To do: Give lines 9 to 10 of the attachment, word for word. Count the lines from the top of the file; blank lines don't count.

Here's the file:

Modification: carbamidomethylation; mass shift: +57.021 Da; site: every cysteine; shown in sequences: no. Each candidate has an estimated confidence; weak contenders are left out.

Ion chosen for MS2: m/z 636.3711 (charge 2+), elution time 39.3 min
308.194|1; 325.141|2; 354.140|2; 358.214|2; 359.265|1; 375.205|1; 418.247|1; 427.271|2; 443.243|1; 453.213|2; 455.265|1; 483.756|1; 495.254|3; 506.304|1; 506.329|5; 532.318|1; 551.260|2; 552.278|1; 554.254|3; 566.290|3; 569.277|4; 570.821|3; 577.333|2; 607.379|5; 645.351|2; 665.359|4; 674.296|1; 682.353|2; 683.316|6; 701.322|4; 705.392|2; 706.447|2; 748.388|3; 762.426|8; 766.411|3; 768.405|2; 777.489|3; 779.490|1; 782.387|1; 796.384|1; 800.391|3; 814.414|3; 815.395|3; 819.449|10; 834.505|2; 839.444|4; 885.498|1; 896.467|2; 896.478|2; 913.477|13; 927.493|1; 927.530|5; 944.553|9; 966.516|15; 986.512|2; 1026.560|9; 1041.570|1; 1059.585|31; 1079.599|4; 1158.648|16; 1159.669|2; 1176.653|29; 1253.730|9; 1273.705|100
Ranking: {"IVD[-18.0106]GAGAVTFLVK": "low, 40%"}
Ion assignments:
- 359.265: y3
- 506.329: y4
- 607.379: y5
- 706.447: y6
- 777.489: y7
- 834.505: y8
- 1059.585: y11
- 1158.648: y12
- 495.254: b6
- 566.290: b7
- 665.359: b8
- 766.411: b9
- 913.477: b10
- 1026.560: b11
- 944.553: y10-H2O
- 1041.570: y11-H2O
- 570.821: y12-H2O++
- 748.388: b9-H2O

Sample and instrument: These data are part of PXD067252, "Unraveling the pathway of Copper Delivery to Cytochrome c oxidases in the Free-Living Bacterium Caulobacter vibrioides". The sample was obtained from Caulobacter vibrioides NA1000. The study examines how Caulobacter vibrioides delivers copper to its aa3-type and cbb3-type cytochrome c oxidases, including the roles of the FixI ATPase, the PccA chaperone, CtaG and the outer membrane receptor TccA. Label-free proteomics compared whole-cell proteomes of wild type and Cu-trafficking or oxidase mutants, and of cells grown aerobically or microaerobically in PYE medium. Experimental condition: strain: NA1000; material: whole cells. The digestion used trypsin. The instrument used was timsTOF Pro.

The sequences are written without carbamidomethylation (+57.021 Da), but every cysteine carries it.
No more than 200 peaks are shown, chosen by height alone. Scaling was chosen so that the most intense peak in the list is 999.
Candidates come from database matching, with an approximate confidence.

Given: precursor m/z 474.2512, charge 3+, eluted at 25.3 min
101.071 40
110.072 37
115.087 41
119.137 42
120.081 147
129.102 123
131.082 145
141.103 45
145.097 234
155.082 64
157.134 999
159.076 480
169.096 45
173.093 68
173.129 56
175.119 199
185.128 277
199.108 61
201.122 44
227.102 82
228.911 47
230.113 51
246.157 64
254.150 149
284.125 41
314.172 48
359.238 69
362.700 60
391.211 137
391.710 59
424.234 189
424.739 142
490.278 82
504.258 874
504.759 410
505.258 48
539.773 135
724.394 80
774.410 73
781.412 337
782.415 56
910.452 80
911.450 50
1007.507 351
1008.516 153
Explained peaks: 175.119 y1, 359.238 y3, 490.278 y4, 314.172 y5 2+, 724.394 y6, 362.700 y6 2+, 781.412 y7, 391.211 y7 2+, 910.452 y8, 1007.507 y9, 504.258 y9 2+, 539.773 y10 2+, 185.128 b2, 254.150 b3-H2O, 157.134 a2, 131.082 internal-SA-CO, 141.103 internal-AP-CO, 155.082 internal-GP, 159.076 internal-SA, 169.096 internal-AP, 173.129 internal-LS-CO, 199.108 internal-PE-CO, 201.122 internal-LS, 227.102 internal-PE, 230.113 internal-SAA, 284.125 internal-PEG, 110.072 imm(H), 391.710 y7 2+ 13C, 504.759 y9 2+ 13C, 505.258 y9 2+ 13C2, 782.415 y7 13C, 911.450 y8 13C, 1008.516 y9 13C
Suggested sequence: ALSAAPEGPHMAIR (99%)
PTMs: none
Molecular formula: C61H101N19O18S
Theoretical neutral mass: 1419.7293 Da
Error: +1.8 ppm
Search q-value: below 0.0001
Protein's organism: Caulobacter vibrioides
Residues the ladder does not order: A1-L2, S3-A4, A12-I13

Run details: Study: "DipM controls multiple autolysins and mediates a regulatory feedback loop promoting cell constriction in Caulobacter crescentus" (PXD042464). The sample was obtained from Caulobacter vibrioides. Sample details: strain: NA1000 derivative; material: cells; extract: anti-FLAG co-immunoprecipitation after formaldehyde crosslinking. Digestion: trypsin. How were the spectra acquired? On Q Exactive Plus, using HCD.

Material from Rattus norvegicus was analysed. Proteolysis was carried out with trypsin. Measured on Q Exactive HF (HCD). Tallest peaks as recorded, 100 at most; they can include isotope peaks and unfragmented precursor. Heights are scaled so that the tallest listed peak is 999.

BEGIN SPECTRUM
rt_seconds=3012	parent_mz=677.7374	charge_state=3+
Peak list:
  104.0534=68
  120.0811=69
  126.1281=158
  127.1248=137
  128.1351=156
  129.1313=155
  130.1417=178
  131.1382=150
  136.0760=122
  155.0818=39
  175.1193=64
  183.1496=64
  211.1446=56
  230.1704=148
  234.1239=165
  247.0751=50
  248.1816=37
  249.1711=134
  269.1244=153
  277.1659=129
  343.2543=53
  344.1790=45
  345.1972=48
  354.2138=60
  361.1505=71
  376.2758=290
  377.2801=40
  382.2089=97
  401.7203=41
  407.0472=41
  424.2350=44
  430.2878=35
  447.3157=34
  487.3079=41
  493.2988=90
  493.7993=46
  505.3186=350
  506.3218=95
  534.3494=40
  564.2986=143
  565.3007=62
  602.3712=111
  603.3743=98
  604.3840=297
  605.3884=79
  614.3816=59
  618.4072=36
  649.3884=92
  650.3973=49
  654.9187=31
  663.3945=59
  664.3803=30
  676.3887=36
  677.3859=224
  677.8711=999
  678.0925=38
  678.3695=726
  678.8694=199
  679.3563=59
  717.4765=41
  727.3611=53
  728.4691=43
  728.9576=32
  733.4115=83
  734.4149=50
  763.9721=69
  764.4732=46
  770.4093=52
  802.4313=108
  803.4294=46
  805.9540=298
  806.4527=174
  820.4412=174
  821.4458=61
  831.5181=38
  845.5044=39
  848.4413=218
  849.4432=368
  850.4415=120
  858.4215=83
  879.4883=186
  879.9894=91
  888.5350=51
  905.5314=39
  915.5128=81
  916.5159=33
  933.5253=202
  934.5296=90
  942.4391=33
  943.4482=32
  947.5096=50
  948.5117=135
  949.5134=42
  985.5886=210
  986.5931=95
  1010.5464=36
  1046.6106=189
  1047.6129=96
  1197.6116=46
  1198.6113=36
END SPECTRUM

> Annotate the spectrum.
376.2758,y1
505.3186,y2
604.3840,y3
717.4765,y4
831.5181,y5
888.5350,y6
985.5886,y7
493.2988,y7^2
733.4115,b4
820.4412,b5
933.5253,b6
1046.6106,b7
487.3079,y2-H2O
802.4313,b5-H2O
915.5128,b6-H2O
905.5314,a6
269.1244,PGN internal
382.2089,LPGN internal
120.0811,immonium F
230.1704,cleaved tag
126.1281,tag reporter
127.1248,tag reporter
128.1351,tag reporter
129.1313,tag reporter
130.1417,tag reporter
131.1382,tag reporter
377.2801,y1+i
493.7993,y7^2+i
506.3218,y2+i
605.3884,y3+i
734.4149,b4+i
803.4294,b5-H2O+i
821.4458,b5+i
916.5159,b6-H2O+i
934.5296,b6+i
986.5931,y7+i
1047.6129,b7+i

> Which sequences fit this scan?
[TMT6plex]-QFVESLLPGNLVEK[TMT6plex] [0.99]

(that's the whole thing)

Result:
- 706.447: y6
- 777.489: y7